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Title: Temporary sequestration of cholesterol and phosphatidylcholine within extracellular domains of ABCA1 during nascent HDL generation
Authors: Ishigami, Masato
Ogasawara, Fumihiko
Nagao, Kohjiro
Hashimoto, Hidehiko
Kimura, Yasuhisa  kyouindb  KAKEN_id
Kioka, Noriyuki  kyouindb  KAKEN_id  orcid (unconfirmed)
Ueda, Kazumitsu  kyouindb  KAKEN_id  orcid (unconfirmed)
Author's alias: 石神, 正登
小笠原, 史彦
長尾, 耕治郎
木村, 泰久
木岡, 紀幸
植田, 和光
Issue Date: 18-Apr-2018
Publisher: Springer Nature
Journal title: Scientific reports
Volume: 8
Thesis number: 6170
Abstract: The quality and quantity of high-density lipoprotein (HDL) in blood plasma are important for preventing coronary artery disease. ATP-binding cassette protein A1 (ABCA1) and apolipoprotein A-I (apoA-I) play essential roles in nascent HDL formation, but controversy persists regarding the mechanism by which nascent HDL is generated. In the “direct loading model”, apoA-I acquires lipids directly from ABCA1 while it is bound to the transporter. By contrast, in the “indirect model”, apoA-I acquires lipids from the specific membrane domains created by ABCA1. In this study, we found that trypsin treatment causes rapid release of phosphatidylcholine (PC) and cholesterol from BHK/ABCA1 cells, and that the time course of lipid release coincides with those of trypsin digestion of extracellular domains (ECDs) of surface ABCA1 and of release of ECD fragments into the medium. This trypsin-dependent lipid release was dependent on ABCA1 ATPase activity, and did not occur in cells that express ABCG1, which exports lipids like ABCA1 but does not have large ECDs. These results suggest that the trypsin-sensitive sites on the cell surface are the large ECDs of ABCA1, and that lipids transported by ABCA1 are temporarily sequestered within the ECDs during nascent HDL formation.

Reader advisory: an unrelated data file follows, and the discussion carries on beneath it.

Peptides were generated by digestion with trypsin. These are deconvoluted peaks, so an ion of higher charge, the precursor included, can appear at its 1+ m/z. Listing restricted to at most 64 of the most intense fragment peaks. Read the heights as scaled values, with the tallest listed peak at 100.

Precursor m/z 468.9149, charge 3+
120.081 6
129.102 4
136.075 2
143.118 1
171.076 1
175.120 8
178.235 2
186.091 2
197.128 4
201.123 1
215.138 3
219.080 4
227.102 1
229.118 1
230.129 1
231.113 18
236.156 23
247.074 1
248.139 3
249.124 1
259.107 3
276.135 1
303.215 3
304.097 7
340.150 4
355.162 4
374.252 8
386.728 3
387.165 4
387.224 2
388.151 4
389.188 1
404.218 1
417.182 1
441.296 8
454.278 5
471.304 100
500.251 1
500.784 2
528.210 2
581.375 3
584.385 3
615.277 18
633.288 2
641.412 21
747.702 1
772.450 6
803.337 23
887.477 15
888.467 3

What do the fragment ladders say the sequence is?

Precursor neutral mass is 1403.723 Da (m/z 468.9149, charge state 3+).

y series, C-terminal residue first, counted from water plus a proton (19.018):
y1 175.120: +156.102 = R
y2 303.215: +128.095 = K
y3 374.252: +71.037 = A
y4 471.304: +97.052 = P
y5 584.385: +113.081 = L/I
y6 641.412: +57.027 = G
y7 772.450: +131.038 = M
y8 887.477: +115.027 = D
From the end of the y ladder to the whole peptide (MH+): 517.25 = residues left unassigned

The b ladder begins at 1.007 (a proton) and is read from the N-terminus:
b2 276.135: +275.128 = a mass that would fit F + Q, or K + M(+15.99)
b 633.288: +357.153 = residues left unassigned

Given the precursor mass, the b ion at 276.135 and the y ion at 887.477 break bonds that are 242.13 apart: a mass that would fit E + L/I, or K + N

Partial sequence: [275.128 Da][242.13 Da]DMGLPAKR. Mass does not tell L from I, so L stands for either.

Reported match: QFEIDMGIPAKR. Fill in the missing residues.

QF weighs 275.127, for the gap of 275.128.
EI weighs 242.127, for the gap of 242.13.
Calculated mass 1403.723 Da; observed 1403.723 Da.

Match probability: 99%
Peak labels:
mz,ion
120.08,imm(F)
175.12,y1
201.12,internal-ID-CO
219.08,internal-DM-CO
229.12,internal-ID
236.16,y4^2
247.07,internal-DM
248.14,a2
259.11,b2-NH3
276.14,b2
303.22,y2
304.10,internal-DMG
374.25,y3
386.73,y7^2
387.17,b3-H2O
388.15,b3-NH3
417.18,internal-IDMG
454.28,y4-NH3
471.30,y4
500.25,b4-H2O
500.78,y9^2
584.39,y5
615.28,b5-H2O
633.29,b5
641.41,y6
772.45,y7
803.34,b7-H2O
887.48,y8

Rights: © The Author(s) 2018. This article is licensed under a Creative Commons Attribution 4.0 International License, which permits use, sharing, adaptation, distribution and reproduction in any medium or format, as long as you give appropriate credit to the original author(s) and the source, provide a link to the Creative Commons license, and indicate if changes were made. The images or other third party material in this article are included in the article’s Creative Commons license, unless indicated otherwise in a credit line to the material. If material is not included in the article’s Creative Commons license and your intended use is not permitted by statutory regulation or exceeds the permitted use, you will need to obtain permission directly from the copyright holder. To view a copy of this license, visit
DOI(Published Version): 10.1038/s41598-018-24428-6
PubMed ID: 29670126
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